• Ground Granulated Blast furnace Slag (GGBS): Ground-granulated blast-furnace slag is obtained by quenching molten iron slag from a blast furnace in water or steam, to produce a glassy, granular product that is then dried and ground into a fine powder [19]. The main components of blast furnace slag are CaO (30–50%), SiO2 (28–38%), Al2O3 (8–24%), and MgO (1–18%). In general, increasing the CaO content of the slag results in raised slag basicity and an increase in compressive strength. The MgO and Al2O3 content show the same trend up to respectively 10–12% and 14%, beyond which no further improvement can be obtained [25]. GGBS has now effectively replaced sulfate-resisting OPC on the market for sulfate resistance because of its superior performance and greatly reduced cost.

3.2.3 Particle size and reactivity of raw materials

Particle size of the raw materials is also important factors in geopolymerization. Finer particle sizes of the RHA improve its reactivity and thereby higher degree of geopolymerization can be achieved. The finer the particle size the stronger the geopolymer [26]. Higher degree of geopolymerization makes the resulting geopolymer more ductile and stronger. As the particle size of the RHA decrease the surface area increase [27]. The increased surface area also results in the formation of more ductile and stronger geopolymers. This suggests that the mechanical properties of geopolymers are depending upon the physical property, the particle size of the raw materials. The strength of geopolymer mortars are affected by the fineness of RHA. The increase in the fineness of RHA increases its reactivity and strength of mortars. RHAs with 1– 5% retained on No. 325 sieve are suitable for making geopolymer mortars.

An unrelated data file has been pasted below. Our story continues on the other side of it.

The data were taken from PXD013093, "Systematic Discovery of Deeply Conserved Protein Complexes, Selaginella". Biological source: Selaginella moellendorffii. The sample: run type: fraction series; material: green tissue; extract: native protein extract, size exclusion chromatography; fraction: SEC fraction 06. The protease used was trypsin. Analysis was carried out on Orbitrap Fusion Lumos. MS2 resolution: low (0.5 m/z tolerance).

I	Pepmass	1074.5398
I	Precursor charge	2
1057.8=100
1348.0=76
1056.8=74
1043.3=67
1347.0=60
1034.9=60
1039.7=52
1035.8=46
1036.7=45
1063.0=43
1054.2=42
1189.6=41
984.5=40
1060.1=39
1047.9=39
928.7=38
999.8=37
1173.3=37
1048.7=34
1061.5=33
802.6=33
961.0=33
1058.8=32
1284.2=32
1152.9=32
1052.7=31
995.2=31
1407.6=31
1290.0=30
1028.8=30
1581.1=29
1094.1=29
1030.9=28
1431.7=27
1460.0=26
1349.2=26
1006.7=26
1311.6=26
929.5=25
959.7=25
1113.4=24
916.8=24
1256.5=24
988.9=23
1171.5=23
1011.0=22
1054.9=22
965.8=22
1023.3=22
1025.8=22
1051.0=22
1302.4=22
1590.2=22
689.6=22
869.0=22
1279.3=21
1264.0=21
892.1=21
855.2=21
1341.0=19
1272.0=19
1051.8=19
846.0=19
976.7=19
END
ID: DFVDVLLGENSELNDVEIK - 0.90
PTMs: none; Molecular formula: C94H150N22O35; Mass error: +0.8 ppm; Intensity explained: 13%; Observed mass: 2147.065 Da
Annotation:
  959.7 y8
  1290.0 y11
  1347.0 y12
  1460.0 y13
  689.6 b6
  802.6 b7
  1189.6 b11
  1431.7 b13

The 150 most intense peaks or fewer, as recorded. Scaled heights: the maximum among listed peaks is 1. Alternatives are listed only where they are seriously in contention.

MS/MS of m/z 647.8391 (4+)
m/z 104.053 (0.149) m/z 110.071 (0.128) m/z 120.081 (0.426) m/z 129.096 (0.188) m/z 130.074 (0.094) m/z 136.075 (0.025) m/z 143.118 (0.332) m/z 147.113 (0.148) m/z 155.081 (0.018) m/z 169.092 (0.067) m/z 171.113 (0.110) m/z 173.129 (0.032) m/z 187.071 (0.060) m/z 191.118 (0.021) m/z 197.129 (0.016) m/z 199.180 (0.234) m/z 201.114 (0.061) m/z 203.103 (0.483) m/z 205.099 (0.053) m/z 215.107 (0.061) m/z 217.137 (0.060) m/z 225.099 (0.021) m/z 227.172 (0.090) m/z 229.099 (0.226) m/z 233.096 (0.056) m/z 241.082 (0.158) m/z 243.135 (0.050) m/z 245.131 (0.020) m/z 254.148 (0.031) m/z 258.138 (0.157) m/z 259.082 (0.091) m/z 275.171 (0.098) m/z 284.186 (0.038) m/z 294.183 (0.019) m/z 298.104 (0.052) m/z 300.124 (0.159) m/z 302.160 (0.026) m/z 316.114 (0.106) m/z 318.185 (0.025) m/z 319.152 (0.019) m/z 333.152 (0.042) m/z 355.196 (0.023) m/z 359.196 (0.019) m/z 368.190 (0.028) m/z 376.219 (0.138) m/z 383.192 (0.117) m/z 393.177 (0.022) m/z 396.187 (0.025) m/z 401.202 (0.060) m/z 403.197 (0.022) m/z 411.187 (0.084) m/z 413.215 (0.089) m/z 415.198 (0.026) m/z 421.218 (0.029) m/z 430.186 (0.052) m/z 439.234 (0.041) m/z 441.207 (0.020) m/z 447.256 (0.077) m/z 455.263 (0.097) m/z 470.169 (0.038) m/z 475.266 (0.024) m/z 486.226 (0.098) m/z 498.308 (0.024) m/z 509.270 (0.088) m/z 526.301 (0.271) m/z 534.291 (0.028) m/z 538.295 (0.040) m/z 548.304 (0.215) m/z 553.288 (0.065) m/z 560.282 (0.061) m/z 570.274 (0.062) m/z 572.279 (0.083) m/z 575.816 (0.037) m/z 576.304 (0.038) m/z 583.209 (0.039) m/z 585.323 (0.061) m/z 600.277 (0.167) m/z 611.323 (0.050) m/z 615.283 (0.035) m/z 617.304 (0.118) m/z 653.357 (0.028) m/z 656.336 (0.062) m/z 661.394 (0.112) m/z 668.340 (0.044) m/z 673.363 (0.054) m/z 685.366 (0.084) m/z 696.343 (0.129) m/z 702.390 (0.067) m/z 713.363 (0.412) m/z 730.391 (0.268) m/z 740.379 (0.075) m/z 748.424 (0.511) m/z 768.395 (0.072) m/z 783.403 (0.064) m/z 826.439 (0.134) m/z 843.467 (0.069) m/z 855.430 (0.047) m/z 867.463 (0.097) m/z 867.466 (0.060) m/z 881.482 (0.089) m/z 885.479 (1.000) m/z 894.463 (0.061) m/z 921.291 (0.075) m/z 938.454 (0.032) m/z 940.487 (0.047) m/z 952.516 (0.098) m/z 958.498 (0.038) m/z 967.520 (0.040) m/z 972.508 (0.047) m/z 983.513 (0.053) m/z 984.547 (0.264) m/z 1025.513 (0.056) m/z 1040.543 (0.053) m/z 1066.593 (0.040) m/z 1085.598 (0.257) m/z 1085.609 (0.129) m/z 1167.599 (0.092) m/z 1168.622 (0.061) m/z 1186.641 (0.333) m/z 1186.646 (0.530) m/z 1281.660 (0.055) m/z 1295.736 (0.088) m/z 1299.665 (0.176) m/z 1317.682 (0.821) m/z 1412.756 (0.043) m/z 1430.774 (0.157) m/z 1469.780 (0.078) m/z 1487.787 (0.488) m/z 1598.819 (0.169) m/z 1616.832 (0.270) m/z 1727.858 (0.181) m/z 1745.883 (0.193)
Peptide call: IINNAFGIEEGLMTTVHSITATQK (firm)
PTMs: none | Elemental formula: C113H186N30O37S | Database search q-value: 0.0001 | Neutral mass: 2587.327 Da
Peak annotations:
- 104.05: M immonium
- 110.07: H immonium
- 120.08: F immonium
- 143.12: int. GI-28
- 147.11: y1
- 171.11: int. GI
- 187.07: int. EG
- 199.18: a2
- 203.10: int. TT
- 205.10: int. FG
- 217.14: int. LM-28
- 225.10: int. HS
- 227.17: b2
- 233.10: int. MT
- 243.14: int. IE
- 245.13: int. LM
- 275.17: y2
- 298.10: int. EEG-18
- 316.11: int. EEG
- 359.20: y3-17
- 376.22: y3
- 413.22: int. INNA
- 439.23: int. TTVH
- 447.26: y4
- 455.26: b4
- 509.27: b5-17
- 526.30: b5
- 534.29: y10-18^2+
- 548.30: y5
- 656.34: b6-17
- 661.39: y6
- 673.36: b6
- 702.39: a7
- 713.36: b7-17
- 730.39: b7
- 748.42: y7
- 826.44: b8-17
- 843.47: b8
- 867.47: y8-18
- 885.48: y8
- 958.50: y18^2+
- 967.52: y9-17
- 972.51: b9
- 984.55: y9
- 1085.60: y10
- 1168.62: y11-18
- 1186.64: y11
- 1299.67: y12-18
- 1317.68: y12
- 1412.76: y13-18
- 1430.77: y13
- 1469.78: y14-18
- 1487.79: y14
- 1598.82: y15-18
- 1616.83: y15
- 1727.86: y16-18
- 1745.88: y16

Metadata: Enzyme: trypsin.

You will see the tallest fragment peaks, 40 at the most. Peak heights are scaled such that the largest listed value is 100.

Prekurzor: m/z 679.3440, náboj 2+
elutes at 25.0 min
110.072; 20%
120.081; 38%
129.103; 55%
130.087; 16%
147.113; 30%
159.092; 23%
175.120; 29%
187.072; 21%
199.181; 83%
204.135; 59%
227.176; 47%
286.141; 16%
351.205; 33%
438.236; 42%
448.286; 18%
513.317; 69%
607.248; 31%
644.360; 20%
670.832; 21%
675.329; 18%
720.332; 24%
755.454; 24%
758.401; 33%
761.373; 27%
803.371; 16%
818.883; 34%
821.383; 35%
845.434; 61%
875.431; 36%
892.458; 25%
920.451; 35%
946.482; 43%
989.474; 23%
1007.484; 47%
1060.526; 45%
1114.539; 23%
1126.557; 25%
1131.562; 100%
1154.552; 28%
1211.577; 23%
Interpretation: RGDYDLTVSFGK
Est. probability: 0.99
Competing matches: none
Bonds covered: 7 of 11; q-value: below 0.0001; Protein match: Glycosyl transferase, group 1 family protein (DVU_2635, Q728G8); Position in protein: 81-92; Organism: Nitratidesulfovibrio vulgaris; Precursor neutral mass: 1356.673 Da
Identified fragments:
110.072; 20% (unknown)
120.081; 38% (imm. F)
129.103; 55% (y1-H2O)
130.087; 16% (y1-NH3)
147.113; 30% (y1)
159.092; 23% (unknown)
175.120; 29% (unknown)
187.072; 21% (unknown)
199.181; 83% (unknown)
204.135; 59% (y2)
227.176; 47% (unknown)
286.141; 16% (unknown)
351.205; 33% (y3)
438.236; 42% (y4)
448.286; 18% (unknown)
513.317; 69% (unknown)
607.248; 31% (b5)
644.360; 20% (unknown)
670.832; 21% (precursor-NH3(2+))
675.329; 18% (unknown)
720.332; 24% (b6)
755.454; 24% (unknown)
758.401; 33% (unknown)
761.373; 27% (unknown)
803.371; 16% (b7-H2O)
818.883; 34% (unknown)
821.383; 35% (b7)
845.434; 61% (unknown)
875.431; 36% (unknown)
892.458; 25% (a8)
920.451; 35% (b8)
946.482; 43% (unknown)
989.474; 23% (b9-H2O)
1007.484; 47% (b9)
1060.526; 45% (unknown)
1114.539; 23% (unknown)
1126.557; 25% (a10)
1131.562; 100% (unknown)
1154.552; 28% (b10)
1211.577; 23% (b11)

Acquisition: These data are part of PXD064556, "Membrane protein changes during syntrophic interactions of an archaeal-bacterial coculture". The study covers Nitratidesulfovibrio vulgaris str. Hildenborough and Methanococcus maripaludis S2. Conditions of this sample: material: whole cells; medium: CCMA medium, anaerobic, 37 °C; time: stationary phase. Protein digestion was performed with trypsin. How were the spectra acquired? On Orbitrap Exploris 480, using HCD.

3.2.4 Activating alkali solutions

The efficiency of the alkali activation process of geopolymers is very much dependent on the addition of chemical activators (sodium/potassium hydroxide, soluble silicates, etc.) and also the curing regime (heat treatment) employed on the hardened geopolymer concrete [6]. Strength development of geopolymers fabricated without the addition of chemical activators or subsequent heat treatment is very slow, particularly during the early stages.